To teach students 21st-century skills, schools need modern classrooms.

For a time, the presence of tablets and laptops in classrooms was a major point of emphasis for schools seeking to prepare students for the world (and job market) of tomorrow. Increasingly, however, educators are beginning to realize that devices are just one component of the modern learning environment (MLE), which also incorporates flexible furniture, audiovisual solutions and — most importantly — instruction tailored to take advantage of these tools.

Check out these best practices for creating modern learning environments in your own school.

If you haven’t read it, we suggest checking out the Partnership for 21st Century Learning’s Framework for 21st Century Learning, which breaks down skills into three overarching categories. This blog will explain how the MLE can help students to excel in each of them.

Learning and Innovation

This category includes skills such as creativity, critical thinking, problem-solving, communication and collaboration. “Learning and innovation skills are what separate students who are prepared for increasingly complex life and work environments in today’s world and those who are not,” notes the Partnership for 21st Century Learning in its framework.

This is an area where flexible furniture becomes incredibly important. Schools can put every conceivable piece of technology in front of students, but if the kids are still sitting in rows for “drill and kill” instruction, the classroom experience simply will not be changed. Desks designed to enable group work — through features like wheels, dry-erase writing surfaces and designs that easily accommodate clusters — are key to supporting both students and teachers. Many teachers would like to incorporate more group work in their lessons but may fear the loss of instructional minutes due to students dragging their desks across the room. Flexible furniture sets the entire classroom up for success.

Information, Media and Technology Skills

Information and media literacy skills are more important in the 21st century than they’ve ever been before. In their daily lives, students are bombarded with an overwhelming amount of information (and, often, misinformation) from a far greater number of sources than previous generations had to contend with. Schools play a big role in guiding students on how to determine the credibility of these sources and how to evaluate and synthesize the information they present.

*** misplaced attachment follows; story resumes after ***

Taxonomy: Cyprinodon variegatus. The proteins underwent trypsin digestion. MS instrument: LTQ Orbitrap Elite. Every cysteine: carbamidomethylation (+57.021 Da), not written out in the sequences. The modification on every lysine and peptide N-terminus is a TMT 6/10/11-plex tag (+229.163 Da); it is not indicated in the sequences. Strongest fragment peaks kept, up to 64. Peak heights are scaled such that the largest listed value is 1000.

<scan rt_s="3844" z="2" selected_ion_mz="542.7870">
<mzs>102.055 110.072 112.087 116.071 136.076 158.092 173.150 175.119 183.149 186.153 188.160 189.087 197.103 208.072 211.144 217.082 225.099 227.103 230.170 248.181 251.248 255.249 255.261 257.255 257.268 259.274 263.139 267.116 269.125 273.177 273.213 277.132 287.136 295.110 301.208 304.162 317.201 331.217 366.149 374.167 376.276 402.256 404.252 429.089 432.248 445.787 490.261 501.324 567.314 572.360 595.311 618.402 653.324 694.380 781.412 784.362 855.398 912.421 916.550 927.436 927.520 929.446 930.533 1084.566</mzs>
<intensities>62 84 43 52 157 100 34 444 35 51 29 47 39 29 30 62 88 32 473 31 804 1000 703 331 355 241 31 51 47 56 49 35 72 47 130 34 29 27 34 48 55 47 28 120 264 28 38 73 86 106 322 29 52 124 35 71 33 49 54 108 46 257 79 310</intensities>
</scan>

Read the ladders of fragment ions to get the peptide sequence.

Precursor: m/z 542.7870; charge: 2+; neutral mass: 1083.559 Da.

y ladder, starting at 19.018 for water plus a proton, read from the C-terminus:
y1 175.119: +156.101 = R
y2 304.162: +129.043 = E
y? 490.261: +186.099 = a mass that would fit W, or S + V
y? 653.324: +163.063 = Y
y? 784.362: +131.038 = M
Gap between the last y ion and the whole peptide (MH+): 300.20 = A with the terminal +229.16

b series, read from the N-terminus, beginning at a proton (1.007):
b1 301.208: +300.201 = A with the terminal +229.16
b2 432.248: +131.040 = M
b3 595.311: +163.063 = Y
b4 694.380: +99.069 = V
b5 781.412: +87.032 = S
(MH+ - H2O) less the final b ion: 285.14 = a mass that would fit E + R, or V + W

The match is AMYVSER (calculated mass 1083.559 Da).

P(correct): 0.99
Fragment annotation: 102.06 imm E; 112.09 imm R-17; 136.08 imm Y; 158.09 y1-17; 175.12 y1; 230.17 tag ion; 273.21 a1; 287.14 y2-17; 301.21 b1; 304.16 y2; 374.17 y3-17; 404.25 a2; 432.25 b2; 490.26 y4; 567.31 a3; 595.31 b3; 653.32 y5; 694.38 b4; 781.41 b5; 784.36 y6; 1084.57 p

Access to devices is clearly an important part of this. But schools also need to invest in ancillary tools such as mobile power solutions that ensure students will be able to use their laptops or tablets when they need them. Also, wireless digital displays give students a platform to share videos and images with their classes.

As teachers become more comfortable with MLE solutions — and as schools provide appropriate professional development — they will naturally push their instruction forward. For example, a teacher might present students with several news headlines and images taken from the internet, then ask them to work in groups to decide which sources are presenting information in a biased or misleading manner. Students can quickly form groups using flexible furniture, research claims online and then present their findings to the entire class using digital displays.

Life and Career Skills

Life and career skills include flexibility, adaptability, initiative, self-direction, social and cross-cultural skills, productivity, accountability, leadership and responsibility. To instill these competencies, it’s important for teachers not only to reach every student, but also to give students an opportunity to work together and learn from one another.

Flexible furniture can make a difference in small but powerful ways. A larger student who was previously forced to sit in a folding chair due to rigid desk designs will now be able to fully participate. A student who uses a wheelchair may be able to traverse the classroom with greater ease, opening up the possibility of new groups and pairings.

Thinking of furniture as an important component of student learning may require a mental shift on the part of some educators and administrators. But these solutions, along with audiovisual tools, are important for helping teachers take full advantage of student devices — and ultimately move up the integration ladder from merely substituting devices for pen and paper to redefining classroom instruction.

When schools have their technology, their physical space and their pedagogy all in alignment, real transformation can take place in the classroom.